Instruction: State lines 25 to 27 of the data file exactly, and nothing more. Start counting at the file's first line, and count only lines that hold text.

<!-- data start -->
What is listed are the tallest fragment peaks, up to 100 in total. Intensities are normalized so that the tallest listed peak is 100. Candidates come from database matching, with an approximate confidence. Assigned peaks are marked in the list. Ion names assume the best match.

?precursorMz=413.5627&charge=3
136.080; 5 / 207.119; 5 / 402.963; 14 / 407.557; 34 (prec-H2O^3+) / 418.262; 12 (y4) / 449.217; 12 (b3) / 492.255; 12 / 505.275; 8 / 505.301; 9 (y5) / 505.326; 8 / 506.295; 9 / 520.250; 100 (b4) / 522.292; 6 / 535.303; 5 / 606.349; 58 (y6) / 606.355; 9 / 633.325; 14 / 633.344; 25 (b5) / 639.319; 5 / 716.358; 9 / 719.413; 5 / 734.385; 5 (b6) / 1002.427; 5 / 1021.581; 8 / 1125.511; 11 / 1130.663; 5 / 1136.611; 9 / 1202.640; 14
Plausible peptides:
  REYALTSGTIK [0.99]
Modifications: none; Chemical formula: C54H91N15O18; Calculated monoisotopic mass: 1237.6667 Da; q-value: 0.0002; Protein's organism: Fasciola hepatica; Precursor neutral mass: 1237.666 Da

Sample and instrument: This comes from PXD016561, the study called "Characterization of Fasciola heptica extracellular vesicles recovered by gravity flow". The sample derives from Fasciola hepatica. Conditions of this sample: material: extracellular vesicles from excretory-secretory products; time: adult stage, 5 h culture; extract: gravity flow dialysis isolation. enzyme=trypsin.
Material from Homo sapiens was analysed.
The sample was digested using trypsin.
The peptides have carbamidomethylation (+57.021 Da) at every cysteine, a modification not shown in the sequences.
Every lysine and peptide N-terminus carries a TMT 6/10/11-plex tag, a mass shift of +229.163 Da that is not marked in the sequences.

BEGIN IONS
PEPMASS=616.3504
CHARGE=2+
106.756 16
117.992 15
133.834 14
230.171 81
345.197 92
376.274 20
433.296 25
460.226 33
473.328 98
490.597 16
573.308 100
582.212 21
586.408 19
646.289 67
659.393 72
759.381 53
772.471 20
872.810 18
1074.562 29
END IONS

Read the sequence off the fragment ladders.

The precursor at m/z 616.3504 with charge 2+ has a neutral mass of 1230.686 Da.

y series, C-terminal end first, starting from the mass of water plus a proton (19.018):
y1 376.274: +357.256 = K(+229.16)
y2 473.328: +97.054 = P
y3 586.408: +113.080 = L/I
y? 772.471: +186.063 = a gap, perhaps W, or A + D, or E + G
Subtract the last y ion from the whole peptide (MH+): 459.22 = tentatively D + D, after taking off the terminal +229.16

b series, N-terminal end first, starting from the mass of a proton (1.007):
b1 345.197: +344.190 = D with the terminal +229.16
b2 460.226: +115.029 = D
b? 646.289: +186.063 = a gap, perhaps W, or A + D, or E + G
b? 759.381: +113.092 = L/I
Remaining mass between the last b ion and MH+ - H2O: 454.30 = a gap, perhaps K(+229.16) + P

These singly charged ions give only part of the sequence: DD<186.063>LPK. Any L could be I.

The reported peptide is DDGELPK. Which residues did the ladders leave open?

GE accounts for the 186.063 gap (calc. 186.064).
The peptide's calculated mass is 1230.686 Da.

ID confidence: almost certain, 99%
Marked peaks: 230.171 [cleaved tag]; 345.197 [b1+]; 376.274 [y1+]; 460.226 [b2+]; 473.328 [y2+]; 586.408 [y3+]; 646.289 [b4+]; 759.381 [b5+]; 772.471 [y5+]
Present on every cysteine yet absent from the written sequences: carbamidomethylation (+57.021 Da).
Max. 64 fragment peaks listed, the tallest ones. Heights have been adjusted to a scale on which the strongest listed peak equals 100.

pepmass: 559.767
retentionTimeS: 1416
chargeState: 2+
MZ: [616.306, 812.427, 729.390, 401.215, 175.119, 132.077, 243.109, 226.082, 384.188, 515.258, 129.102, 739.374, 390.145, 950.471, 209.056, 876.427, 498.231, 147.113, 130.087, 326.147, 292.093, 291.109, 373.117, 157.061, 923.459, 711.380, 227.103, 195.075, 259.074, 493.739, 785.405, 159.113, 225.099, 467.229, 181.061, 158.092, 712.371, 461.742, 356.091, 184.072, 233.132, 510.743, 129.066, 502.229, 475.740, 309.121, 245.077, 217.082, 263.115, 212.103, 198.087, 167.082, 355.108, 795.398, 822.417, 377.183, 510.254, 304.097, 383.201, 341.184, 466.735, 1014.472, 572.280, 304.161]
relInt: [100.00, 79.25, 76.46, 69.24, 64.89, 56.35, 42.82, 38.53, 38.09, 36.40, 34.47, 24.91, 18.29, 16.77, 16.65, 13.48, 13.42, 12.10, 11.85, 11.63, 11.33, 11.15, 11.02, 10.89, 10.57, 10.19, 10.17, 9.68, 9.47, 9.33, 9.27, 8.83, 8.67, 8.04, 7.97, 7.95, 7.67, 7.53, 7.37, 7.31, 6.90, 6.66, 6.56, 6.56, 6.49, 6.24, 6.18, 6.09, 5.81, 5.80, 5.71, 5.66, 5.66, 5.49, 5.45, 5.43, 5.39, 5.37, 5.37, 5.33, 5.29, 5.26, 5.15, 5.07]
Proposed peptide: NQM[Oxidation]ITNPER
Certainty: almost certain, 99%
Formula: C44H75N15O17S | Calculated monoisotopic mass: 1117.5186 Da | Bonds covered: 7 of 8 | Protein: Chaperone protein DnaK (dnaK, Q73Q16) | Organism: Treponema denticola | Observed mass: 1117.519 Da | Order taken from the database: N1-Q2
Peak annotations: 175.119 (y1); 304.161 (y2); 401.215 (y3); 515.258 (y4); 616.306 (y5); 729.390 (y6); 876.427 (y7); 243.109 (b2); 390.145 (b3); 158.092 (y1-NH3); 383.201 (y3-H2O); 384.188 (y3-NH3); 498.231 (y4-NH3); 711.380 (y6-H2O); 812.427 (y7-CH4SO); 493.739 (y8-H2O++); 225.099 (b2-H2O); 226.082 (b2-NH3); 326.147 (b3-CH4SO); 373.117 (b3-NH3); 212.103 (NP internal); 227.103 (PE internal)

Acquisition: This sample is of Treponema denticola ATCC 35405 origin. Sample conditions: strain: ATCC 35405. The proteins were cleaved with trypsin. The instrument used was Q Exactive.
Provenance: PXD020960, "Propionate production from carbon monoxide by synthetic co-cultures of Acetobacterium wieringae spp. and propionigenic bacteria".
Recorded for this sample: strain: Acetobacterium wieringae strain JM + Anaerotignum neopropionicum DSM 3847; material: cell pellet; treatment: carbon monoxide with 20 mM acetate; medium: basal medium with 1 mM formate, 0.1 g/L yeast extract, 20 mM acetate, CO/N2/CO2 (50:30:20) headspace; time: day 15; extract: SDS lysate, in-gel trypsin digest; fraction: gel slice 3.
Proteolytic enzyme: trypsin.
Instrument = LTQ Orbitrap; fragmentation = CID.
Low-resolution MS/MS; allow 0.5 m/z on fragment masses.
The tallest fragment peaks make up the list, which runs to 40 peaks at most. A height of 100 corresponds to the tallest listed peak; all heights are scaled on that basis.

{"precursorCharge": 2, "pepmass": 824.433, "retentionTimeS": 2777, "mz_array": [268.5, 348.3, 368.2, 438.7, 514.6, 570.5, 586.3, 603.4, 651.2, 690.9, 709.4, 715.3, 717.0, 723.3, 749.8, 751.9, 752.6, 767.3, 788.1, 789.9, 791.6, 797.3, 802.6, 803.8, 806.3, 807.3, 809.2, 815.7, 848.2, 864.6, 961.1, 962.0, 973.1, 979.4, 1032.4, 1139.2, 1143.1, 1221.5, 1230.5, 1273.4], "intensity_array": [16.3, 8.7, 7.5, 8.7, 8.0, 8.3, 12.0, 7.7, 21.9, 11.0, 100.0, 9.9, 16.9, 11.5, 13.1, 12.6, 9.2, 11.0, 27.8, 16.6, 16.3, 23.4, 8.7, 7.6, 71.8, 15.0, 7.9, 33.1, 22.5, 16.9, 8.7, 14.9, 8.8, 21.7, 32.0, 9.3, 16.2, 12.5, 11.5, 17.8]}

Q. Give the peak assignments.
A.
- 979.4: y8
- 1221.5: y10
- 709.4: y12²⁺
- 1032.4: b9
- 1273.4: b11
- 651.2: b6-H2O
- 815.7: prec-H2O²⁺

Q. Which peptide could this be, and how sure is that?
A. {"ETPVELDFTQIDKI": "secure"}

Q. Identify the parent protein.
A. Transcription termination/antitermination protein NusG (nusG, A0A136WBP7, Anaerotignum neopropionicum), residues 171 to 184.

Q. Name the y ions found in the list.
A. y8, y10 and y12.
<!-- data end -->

573.308 100
582.212 21
586.408 19